Haemorrhagic shock is a common cause of acute kidney injury, which is a major risk factor for developing chronic kidney disease. The mechanism is superficially straightforward. An arterial pressure below the kidney's autoregulatory region leads to a direct reduction in filtration pressure and perfusion, which in turn cause renal failure with reduced glomerular filtration rate (GFR), and AKI because of hypoxia. However, the kidney's situation is further worsened by the hormonal and neural reactions to reduced perfusion pressure. There are three major systems working to maintain arterial pressure in shock: Sympathetic signaling, the renin-angiotensin-system, and vasopressin. These work to retain electrolytes and water, and to increase peripheral resistance and cardiac output. In the kidney the increased electrolyte reabsorption consumes oxygen. At the same time, at the signaling level seen in shock, all of these hormones reduces renal perfusion, and thereby oxygen delivery. This creates an exaggerated hypoxic situation that is liable to worsen the AKI. The present review will examine this mechanistic background and identify a number of areas that require further studies. At this time the ideal treatment of haemorrhagic shock appears to be slow fluid resuscitation, possibly with hyperosmolar sodium, low chloride, and no artificial colloids. From the standpoint of the kidney, renin-angiotensin system inhibitors appear fruitful for further study.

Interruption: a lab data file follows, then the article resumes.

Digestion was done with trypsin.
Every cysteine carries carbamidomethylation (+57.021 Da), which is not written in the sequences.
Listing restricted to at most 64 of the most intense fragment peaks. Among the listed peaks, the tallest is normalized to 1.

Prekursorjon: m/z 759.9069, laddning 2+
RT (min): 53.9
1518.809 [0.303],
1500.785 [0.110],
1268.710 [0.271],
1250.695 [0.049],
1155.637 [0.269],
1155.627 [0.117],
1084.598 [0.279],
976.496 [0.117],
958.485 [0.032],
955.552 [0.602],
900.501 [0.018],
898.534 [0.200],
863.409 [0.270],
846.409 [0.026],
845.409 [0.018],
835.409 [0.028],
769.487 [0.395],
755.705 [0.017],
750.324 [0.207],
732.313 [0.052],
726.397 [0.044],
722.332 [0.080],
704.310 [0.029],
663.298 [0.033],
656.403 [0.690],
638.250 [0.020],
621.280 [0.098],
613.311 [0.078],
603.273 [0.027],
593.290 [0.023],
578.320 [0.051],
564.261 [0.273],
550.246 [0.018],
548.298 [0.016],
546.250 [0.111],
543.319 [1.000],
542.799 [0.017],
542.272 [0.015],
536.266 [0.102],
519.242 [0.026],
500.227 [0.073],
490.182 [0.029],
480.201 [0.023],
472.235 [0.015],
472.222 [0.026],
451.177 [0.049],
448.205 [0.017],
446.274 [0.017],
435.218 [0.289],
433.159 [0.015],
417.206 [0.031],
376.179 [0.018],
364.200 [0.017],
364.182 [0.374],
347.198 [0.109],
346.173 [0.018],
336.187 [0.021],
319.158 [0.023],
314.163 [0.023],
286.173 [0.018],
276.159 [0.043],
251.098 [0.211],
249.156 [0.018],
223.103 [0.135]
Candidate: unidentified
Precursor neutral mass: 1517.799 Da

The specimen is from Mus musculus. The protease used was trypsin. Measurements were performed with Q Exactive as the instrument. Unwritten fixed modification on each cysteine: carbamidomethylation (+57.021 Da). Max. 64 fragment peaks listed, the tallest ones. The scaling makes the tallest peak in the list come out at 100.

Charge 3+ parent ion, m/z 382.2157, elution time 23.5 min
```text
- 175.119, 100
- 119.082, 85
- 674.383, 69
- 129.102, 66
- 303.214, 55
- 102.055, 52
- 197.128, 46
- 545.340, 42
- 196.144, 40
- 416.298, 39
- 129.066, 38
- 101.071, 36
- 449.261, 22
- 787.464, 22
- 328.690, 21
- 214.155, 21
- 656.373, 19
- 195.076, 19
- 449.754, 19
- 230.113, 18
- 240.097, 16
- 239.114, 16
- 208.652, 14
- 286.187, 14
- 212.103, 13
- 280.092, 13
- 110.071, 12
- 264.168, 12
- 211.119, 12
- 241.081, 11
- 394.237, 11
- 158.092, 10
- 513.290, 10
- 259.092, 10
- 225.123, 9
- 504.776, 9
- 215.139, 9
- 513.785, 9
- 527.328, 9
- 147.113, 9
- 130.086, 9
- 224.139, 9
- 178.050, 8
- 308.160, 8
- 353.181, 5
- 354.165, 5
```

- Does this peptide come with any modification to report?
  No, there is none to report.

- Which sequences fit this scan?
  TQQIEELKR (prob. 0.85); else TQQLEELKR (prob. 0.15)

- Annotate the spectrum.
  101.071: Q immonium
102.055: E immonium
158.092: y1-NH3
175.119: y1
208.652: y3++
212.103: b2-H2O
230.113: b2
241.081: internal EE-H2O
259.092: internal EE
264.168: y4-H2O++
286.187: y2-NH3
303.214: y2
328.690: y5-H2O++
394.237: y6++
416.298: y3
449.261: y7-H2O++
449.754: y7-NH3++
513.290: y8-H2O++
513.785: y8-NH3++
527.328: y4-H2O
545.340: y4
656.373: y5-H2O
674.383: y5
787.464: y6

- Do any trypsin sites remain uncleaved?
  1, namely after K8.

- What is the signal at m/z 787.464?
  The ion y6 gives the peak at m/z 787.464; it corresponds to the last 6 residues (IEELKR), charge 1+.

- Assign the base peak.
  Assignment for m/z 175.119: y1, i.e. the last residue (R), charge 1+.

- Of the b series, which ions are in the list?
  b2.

2013. Vol. 209, no 1, 11-25 p.